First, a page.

Nicolet, Explorations of
NICOLET, EXPLORATIONS OF
NICOLET, EXPLORATIONS OF. Jean Nicolet de Belleborne became an interpreter, clerk, and trader in New France, as well as an explorer. The son of a royal postal messenger, he was born about 1598 near Cherbourg, Normandy. His colonial career seems to have begun in earnest in 1619/20, when he was sent to Canada by the Rouen and Saint-Malo Company, possibly after a brief initial visit in 1618. According to the Jesuits, with whom he had close ties—and who would eulogize him in glowing terms in their Relations—his good character and excellent memory impressed those with influence in the colony. Samuel de Champlain, the de facto governor, soon dispatched Nicolet to winter among the Kichesipirini Algonquins, who occupied Allumette Island (near Pembroke, Ontario) and levied tolls on the Ottawa River trade route. Here the future interpreter began to familiarize himself with the Algonquins.
After a stay of two years, Nicolet moved closer to Lake Huron to live among the Nipissings, a neighbouring Algonquian people, engaging in trade and participating in Nipissing councils. This last honor would have reflected his status as Champlain's representative as well as his own growing diplomatic experience. In 1634, Nicolet was sent on a combined peace mission and exploratory voyage to the upper Great Lakes. Like the rest of Nicolet's career, this expedition is poorly documented, and scholars disagree over his precise destination and the parties to the negotiations.
Nicolet visited the Winnebagos, most likely in the Green Bay region of Wisconsin, and negotiated an end to hostilities between them and a neighboring Native American nation. While it lasted, the peace favored an expansion of the fur trade. Officials seem to have pinned high hopes on Nicolet the explorer, providing him with an embroidered Chinese robe to impress his hosts, who had been described to the French as "people of the sea" (the sea being, it was hoped, the Pacific). Nicolet stayed only briefly in the region, but he brought back information that, while scarcely clarifying official French geography of the Upper Lakes, confirmed that the Pacific and China lay farther west than some had thought. His visit must also have increased the Winnebagos' knowledge of the French, once they had gotten over their astonishment at their elaborately-dressed, pistol-packing visitor.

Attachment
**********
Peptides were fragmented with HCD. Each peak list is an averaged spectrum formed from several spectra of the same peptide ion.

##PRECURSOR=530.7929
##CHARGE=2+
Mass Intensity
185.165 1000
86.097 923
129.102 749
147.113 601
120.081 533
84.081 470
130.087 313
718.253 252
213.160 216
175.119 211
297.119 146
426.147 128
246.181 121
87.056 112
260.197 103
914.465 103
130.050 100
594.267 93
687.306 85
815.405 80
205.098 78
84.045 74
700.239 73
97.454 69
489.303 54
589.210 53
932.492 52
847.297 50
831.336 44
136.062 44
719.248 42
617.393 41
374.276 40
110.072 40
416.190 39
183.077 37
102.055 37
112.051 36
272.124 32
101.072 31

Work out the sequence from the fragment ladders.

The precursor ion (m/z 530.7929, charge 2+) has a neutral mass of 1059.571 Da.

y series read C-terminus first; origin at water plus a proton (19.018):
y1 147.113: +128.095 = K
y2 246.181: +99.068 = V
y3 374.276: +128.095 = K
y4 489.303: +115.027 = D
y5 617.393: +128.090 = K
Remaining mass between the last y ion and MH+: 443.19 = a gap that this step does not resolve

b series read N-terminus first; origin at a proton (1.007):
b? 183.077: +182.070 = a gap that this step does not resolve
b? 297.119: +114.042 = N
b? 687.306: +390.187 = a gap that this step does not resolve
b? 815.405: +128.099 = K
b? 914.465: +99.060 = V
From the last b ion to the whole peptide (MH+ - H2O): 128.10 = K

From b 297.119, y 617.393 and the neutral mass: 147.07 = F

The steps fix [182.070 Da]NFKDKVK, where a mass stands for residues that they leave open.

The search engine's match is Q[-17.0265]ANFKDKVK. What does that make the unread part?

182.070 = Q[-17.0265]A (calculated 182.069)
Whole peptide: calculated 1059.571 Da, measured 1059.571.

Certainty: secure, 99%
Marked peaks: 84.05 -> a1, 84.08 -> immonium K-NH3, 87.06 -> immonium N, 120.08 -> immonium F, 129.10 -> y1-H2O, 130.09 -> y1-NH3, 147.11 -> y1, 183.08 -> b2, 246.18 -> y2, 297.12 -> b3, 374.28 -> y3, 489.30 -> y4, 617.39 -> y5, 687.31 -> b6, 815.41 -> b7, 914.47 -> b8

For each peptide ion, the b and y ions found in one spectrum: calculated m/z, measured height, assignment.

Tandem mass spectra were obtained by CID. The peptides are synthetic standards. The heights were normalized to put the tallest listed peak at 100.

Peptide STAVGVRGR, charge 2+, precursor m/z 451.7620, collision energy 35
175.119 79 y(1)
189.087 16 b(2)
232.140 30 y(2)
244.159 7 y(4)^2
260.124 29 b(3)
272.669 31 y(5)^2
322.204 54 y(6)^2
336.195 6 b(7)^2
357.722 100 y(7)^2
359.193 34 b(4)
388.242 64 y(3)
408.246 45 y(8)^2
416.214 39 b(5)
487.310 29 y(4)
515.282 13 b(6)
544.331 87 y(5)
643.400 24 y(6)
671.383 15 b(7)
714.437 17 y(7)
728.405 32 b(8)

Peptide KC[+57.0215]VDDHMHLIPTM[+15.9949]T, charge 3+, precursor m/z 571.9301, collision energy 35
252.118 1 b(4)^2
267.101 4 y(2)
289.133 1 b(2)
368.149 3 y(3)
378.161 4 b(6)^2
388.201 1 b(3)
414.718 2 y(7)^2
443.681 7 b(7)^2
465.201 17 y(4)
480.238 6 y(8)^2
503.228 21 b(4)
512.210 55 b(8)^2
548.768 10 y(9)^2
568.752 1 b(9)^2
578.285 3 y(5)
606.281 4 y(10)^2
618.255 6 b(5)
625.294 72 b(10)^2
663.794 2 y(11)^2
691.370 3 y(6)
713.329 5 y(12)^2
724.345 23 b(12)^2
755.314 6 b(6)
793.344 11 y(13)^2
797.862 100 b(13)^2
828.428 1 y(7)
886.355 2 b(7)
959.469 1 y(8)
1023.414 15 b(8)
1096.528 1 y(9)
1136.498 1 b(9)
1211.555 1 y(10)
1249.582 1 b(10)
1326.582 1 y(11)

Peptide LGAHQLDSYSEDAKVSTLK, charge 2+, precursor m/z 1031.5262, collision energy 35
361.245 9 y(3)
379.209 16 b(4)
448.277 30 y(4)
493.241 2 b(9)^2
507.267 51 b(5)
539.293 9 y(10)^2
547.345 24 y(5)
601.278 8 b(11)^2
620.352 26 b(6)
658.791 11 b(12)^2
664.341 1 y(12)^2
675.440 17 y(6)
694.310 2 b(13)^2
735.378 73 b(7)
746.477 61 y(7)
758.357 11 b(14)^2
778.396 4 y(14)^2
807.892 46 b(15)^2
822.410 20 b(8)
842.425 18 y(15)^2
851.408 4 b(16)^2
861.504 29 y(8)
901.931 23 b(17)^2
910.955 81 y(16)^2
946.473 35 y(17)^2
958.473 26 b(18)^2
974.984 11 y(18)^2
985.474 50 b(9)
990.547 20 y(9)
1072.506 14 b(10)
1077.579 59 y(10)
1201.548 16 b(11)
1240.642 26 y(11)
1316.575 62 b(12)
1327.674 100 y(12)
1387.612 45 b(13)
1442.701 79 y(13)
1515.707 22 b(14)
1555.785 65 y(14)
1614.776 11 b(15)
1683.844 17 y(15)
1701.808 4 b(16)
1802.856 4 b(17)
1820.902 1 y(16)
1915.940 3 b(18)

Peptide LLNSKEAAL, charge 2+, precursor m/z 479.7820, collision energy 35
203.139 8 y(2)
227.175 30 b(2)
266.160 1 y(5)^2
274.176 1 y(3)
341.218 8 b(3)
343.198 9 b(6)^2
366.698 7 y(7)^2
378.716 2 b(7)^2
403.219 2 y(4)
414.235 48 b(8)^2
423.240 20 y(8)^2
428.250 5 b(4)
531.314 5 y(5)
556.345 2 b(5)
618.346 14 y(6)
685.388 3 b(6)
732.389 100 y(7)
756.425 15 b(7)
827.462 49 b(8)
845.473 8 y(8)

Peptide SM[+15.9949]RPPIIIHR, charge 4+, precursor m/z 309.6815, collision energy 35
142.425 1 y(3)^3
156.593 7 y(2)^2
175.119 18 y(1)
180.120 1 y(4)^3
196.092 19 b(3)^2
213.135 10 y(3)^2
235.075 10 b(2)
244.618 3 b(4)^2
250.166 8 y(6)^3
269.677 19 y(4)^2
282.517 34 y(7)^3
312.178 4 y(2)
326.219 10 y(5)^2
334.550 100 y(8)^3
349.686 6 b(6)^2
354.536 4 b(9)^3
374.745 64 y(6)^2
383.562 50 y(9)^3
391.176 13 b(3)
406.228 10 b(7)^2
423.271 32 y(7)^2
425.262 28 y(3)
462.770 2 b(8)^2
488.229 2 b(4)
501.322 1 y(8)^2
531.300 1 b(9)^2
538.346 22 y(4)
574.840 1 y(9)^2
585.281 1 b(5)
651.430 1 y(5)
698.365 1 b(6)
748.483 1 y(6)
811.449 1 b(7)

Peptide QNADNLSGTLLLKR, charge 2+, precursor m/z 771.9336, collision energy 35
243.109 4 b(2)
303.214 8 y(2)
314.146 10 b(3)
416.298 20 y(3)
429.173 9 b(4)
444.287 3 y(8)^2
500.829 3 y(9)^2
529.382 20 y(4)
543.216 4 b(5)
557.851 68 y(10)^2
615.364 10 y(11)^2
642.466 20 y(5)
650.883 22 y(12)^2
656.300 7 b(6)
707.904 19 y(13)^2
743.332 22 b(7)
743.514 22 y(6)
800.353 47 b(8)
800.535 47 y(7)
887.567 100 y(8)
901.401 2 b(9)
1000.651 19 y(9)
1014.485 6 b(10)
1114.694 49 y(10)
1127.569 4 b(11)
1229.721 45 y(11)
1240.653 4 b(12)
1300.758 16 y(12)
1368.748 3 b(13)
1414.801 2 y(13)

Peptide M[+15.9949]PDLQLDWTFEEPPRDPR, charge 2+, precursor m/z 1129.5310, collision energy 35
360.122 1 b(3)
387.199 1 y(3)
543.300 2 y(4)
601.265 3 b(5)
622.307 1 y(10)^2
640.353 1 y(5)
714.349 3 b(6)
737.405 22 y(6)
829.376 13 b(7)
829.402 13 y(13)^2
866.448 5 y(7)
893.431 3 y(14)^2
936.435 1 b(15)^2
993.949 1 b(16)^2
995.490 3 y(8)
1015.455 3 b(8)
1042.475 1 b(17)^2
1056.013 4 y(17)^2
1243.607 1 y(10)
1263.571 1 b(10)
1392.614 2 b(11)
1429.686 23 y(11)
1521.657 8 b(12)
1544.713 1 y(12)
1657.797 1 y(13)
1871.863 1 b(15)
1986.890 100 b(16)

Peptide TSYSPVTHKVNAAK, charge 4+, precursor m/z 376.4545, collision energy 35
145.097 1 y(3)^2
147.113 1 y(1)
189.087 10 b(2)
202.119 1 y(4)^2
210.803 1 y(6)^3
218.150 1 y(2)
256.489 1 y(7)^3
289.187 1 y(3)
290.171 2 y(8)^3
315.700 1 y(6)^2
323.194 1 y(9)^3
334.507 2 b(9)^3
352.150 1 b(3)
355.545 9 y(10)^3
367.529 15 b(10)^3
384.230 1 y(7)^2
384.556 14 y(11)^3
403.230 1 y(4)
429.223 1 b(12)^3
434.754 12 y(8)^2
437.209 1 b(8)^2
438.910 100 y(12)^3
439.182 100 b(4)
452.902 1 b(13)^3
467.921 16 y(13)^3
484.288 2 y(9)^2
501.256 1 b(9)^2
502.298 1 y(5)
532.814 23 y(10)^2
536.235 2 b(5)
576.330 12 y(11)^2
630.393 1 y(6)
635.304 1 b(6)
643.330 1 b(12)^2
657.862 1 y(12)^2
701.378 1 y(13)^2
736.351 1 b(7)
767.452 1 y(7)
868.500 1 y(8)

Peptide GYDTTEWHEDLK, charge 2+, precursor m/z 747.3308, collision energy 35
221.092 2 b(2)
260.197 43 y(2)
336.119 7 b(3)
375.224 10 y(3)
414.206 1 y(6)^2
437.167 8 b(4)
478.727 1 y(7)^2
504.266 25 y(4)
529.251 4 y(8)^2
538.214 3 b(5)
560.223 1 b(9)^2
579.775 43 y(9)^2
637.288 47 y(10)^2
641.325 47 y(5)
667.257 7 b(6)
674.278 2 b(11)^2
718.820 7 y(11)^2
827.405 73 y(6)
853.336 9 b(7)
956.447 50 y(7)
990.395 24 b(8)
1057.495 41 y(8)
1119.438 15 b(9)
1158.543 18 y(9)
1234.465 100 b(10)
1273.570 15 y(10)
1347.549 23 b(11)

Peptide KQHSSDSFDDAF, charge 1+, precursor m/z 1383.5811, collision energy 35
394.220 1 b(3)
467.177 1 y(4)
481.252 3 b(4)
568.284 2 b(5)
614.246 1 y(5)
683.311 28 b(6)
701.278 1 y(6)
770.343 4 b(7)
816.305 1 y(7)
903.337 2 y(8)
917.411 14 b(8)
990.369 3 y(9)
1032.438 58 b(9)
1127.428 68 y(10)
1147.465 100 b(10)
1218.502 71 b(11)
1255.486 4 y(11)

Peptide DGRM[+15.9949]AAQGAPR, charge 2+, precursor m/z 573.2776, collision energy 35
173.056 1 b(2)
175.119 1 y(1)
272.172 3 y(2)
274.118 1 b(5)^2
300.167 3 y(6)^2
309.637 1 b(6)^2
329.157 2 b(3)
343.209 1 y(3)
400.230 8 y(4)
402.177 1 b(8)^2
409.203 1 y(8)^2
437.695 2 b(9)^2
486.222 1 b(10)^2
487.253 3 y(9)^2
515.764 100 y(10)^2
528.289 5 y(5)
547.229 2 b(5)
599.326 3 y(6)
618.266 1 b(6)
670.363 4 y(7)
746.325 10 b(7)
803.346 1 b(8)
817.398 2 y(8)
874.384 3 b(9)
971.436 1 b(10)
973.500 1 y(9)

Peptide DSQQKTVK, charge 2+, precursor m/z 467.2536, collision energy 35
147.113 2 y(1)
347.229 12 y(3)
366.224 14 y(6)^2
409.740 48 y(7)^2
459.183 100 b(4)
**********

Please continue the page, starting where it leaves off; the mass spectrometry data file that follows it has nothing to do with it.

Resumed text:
After being recalled from his duties among the Nipissings—possibly because the Jesuits judged the presence of interpreters in the region disruptive of their Huron mission—Nicolet was named clerk and Algonquian interpreter for the Company of New France at Trois-Rivières. Apparently already the father of a Nipissing woman's child, in 1637, Nicolet married Marguerite Couillard, the daughter of a well-connected colonial family.
In October 1642, the interpreter drowned in the St. Lawrence, just upstream from Quebec, when the boat taking him on a diplomatic errand to Trois-Rivières capsized. A skillful negotiator with Native people and with influential members of colonial society, Nicolet is representative of a handful of able intermediaries who helped shape Franco-Native relations in New France's early years. In the process, he explored both Native territory and Native culture.
Hamelin, Jean. "Nicollet de Belleborne, Jean." Dictionary of Canadian Biography: 1000–1700. Toronto: University of Toronto Press, 1981.
Heidenreich, Conrad. "Early French Exploration in the North American Interior." In North American Exploration: A Continent Defined. Edited by John Logan Allen. Lincoln: University of Nebraska Press, 1997.
Trigger, Bruce. The Children of Aataentsic. A History of the Huron People to 1660. Montreal: McGill-Queen's University Press, 1976.
Thwaites, Reuben Gold, ed. The Jesuit Relations and Allied Documents: 1642–1643. Vol. 23. Cleveland, Ohio: Burrows Brothers, 1896/1901.
Trudel, Marcel. Histoire de la Nouvelle-France: Le comptoir. Montreal: Fides, 1966.
———. Histoire de la Nouvelle-France: La seigneurie des Cent-Associés: La société. Montreal: Fides, 1983.
Jean Nicolet (zhäN nēkôlā´), 1598?–1642, French explorer in the Old Northwest. He came to New France with Samuel de Champlain in 1618. In 1634, under the direction of Champlain, he took a notable voyage west in search of the Northwest Passage, exploring Lake Michigan, Green Bay, and the Fox River. He was drowned on a trip to Trois Rivières.